The MacDonald Sisters

23 Nov 2010 in Gaelic, Music, Outer Hebrides, Showcase

Ceòl ‘s Craic, CCA, Glasgow, 20 November 2010

CONSIDERING the extent of the MacDonald Sisters’ fame in their 1960s and 70s heyday, it’s strange that this groundbreaking Gaelic girl-group has been so widely forgotten, outwith their own Hebridean generation. They predated Na h-Òganaich, who are still cherished as seminal pioneers of the contemporary Gaelic revival, and featured frequently on TV as well as headlining theatres and concert halls throughout the country, yet until now have rarely been credited as an influence on the current scene.

That’s been changing, however, over the last 18 months or so, through the combined good offices of BBC Alba and Finlay MacDonald, son of the sisters’ chief vocal arranger, Kathleen MacDonald, as well as an ex-member of Teenage Fanclub. Having retrieved a 1969 documentary about the group, A Song of Crotal and White, from the archives, the BBC held a 40th anniversary public screening on Lewis in May 2009, for an audience including many of the locals who’d featured in the programme, plus the sisters themselves and their families. This occasion in turn was filmed, along with supplementary interview footage, and broadcast last December and September as A Song of Crotal and White An-diugh (Today).

The MacDonald Sisters in the 1960s

The MacDonald Sisters

MacDonald fils has meanwhile been overseeing the remastering and reissue of all his Mum and aunties’ commercial recordings, with the resulting 26-track CD Sòlas Clann Dhòmhnaill/Joy of Clan Donald – sporting a vintage cover-shot of the four glamorous sisters in a white open-top Triumph Herald – newly out on the Scottish boutique label PoppyDisc, run by Creation Records co-founder Joe Foster.

The album’s launch, announced at last month’s Royal National Mòd in Thurso, was duly celebrated at the November outing of Glasgow’s monthly Gaelic club Ceòl ‘s Craic, with the MacDonald Sisters’ first live performance together in 33 years – since they sang for the Queen’s Silver Jubilee – preceded by a showing of the recently expanded documentary. For those of us to whom the whole story was new, the latter provided a fascinating and sometimes hilarious introduction, following the group on a three-week visit back to Lewis, from which they’d all decamped soon after leaving school, having less taste for the strictures and remoteness of island life than for its song traditions.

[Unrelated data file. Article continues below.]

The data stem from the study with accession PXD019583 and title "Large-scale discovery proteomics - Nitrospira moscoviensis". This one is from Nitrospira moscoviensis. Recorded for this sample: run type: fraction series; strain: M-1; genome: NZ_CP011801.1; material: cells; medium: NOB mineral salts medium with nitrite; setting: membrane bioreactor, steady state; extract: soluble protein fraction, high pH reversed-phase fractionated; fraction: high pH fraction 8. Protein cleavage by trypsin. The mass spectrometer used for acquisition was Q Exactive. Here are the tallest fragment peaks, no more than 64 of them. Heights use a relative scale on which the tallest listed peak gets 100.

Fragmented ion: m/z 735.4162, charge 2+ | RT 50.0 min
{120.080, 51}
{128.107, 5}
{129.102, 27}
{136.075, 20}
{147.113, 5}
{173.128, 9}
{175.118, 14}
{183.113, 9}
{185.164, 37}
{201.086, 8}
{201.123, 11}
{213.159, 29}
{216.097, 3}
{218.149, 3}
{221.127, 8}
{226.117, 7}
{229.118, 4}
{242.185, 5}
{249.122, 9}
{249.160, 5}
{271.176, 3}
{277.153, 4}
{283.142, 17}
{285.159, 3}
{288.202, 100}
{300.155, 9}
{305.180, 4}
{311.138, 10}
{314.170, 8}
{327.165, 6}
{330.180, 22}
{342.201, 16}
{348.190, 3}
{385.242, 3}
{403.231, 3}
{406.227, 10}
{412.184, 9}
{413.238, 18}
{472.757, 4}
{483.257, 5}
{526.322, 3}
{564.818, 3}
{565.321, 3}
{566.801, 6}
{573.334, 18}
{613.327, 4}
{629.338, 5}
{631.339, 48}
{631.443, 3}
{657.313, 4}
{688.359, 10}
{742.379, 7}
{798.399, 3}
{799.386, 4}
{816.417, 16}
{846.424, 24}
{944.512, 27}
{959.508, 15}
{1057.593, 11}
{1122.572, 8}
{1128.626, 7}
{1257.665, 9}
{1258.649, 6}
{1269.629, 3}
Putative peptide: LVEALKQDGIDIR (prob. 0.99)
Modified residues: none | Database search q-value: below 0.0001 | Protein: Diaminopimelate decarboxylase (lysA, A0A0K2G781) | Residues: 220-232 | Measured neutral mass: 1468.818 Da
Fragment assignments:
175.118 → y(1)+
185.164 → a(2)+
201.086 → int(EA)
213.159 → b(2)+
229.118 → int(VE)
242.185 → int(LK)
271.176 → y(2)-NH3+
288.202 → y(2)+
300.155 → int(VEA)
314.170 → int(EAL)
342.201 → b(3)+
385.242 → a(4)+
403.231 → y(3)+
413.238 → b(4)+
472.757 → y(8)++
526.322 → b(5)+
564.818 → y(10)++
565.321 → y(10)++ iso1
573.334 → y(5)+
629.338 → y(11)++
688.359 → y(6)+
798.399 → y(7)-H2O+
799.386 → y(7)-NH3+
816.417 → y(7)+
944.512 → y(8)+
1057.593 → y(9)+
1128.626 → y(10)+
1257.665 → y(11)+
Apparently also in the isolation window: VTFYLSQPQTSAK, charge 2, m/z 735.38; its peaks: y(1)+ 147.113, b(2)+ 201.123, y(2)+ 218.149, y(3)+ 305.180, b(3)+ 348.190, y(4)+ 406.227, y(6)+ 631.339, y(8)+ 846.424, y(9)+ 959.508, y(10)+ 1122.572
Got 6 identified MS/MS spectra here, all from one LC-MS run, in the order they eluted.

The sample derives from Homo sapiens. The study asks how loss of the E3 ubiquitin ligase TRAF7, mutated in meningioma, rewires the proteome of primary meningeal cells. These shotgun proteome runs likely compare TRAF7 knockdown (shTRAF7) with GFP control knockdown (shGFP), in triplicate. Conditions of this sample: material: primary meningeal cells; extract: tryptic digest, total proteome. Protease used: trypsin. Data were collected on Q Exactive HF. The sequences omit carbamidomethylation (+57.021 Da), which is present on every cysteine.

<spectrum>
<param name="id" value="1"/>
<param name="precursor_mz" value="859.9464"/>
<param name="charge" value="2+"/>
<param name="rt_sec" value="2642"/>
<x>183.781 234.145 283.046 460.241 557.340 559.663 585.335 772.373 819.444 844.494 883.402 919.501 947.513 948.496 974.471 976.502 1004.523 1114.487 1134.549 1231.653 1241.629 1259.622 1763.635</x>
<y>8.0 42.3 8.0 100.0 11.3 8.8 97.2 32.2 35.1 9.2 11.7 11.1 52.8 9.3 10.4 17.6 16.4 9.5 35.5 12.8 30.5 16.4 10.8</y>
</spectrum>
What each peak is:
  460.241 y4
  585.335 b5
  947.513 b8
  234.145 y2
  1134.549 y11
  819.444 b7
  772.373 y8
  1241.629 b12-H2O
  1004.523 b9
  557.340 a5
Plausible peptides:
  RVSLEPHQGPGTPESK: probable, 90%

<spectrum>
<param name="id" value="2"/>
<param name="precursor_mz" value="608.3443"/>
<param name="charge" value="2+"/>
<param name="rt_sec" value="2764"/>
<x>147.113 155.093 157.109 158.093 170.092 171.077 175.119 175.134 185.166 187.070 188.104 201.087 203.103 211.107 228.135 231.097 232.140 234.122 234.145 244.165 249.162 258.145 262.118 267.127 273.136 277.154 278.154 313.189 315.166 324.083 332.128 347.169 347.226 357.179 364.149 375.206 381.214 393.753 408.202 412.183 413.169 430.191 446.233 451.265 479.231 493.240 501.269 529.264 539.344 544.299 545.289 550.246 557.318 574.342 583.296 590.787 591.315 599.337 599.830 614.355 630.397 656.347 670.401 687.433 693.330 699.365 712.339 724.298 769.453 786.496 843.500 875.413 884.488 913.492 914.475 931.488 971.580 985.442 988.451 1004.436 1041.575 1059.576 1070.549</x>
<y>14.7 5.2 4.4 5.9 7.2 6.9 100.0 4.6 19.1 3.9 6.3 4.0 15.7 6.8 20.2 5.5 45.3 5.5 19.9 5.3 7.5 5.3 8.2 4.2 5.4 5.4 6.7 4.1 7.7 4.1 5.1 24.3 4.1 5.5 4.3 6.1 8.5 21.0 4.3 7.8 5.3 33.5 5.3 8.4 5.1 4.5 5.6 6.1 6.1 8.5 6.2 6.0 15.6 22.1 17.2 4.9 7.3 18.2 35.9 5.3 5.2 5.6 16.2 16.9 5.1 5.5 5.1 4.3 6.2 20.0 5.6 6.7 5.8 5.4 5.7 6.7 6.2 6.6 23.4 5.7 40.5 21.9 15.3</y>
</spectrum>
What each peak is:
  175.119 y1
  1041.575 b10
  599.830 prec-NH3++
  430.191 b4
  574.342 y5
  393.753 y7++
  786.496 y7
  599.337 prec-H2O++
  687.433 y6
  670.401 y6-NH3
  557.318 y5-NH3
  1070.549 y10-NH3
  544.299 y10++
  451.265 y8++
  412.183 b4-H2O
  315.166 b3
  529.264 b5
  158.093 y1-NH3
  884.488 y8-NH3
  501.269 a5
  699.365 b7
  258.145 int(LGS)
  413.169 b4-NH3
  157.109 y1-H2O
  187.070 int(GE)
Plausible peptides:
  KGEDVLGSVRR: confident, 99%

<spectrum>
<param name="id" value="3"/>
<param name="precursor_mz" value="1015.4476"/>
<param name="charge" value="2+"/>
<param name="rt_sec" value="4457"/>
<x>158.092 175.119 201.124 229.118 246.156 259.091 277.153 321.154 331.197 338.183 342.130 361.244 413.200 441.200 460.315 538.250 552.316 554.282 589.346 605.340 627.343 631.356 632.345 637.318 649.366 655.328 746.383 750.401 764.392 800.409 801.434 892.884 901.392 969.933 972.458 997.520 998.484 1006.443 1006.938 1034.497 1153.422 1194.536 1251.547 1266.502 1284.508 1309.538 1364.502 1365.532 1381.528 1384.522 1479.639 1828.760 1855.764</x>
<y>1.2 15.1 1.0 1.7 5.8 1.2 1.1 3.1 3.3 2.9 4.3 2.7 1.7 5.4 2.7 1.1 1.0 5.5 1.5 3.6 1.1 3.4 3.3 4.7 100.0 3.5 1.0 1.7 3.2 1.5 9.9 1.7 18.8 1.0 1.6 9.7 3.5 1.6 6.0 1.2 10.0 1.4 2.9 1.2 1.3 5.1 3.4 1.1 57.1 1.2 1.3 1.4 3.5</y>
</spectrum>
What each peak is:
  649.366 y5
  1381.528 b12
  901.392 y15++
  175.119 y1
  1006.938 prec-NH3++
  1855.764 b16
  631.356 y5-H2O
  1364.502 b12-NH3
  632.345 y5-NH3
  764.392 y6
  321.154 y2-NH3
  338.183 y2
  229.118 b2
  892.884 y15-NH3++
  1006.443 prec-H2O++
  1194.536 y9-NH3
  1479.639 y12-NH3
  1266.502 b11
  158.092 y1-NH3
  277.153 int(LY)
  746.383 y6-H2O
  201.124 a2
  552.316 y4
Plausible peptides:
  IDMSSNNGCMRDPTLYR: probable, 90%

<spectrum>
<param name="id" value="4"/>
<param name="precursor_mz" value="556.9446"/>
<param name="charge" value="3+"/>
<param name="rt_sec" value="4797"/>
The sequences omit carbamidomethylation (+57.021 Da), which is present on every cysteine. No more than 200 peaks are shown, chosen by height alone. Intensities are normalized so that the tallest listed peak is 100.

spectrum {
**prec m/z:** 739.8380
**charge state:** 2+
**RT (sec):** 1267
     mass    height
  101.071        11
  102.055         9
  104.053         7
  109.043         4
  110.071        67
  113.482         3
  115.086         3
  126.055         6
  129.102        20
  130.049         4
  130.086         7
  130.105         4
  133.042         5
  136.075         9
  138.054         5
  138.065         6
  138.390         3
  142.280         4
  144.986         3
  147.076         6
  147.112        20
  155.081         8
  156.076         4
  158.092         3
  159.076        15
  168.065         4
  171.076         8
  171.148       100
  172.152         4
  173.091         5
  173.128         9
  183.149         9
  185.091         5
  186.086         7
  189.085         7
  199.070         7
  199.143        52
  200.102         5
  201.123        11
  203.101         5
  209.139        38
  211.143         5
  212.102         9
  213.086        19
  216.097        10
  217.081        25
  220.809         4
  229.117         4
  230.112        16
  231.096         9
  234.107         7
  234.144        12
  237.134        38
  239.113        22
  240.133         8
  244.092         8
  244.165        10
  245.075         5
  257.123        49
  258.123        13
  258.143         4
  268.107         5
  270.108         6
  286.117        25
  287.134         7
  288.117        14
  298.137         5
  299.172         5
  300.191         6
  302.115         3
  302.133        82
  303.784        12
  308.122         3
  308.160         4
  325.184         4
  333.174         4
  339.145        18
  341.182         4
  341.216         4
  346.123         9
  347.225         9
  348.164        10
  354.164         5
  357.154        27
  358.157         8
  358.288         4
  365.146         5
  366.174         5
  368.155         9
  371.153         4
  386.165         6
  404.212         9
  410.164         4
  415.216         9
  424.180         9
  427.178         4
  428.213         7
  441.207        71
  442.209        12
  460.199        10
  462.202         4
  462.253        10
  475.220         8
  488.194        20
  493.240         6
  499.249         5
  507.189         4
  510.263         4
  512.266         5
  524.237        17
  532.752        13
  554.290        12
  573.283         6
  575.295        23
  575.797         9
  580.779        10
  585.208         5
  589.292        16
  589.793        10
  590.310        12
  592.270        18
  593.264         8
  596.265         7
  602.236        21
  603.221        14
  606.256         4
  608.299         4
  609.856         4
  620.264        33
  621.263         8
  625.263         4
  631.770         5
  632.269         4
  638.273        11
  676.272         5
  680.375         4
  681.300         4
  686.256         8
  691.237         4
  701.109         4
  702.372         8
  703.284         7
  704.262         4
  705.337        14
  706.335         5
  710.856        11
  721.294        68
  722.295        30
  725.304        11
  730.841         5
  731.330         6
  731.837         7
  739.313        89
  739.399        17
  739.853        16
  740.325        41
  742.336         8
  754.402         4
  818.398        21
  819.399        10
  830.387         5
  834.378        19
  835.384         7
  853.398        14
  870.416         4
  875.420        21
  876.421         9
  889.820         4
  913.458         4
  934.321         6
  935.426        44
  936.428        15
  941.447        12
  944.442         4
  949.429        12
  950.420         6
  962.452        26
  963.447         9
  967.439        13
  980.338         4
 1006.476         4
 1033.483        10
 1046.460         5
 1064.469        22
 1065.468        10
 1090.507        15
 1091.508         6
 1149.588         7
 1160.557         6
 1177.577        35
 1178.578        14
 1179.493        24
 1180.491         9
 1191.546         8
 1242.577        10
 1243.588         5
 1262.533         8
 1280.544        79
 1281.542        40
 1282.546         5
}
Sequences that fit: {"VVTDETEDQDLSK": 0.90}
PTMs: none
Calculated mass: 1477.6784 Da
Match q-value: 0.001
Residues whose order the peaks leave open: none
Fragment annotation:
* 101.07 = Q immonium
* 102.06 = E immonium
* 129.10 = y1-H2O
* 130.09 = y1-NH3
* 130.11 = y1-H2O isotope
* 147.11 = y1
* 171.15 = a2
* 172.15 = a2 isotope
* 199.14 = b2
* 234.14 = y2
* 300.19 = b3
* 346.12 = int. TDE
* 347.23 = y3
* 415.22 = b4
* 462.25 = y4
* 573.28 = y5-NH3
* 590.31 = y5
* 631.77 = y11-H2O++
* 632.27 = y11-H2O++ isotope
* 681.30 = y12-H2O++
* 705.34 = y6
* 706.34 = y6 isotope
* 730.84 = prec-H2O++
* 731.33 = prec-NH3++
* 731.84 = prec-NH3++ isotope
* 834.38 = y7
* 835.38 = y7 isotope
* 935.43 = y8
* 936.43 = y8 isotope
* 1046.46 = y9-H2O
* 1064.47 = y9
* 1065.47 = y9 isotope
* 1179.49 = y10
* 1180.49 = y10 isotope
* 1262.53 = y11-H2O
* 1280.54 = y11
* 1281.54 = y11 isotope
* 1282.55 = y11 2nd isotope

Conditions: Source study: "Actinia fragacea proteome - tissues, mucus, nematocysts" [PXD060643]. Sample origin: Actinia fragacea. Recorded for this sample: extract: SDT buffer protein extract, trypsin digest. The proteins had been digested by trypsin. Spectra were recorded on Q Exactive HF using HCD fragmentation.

Sympathetically narrated by the late lamented Iain Cuthbertson, the film presented a potted profile of that life – including religion, tweed-making, crofting, seafaring and village-hall dances – and its relationship to the music, via daintily mocked-up shots of the sisters spinning, waulking, peat-cutting and sitting winsomely by the shore, singing all the while, stylishly got up in mini-skirts, pedal-pushers and beehive hairdos. It was primarily this emphatically modern, fashionable image, coupled with their photogenic looks and pure, beautiful voices, that prompted such tags as “the Gaelic Ronettes”, and helped win them such a popular following: their actual song arrangements didn’t stray too far from traditional modes towards pop territory, though they did do a very pretty line in four-part harmonies, as well as incorporating instrumental accompaniment.

Even 40 years ago, many key aspects of the Lewis lifestyle were depicted as already anachronistic, and well en route to vanishing altogether – prognostications substantially affirmed by many of the present-day islanders quoted in the film’s new edition. It was notable and heartening, however, to hear Kathleen MacDonald declaring so firmly that Gaelic song remains a flourishing exception, and welcoming the existence today of “more opportunities to keep the culture alive”, than when she and sisters Una, Peigi and Fiona were blazing the trail – a point underlined by footage of her teenage granddaughter singing.

Another shot of the Sisters from the 1960s

The MacDonald Sisters

The foursome’s reunion set itself, accompanied by Finlay MacDonald on guitar and elder brother Alastair on bass, was fairly brief, comprising just half-a-dozen numbers from the new compilation – although even this, Kathleen assured us, had entailed intensive rehearsal, coupled with “great trepidation and reluctance”. Their singing, inevitably, was less dulcet than in their youthful prime, before the music career made way for the demands of growing families, but all that preparatory work paid off in delivering much more than an inkling of past glories, particularly in their harmony interaction, while the delight in the occasion they shared with its capacity audience lent their performance an unforgettable gusto. Opinions are apparently divided among the sisters themselves as to whether it might be reprised sometime back in Lewis, but regardless of how that’s decided, this was a meeting of past and present which everyone there felt privileged to witness.

© Sue Wilson, 2010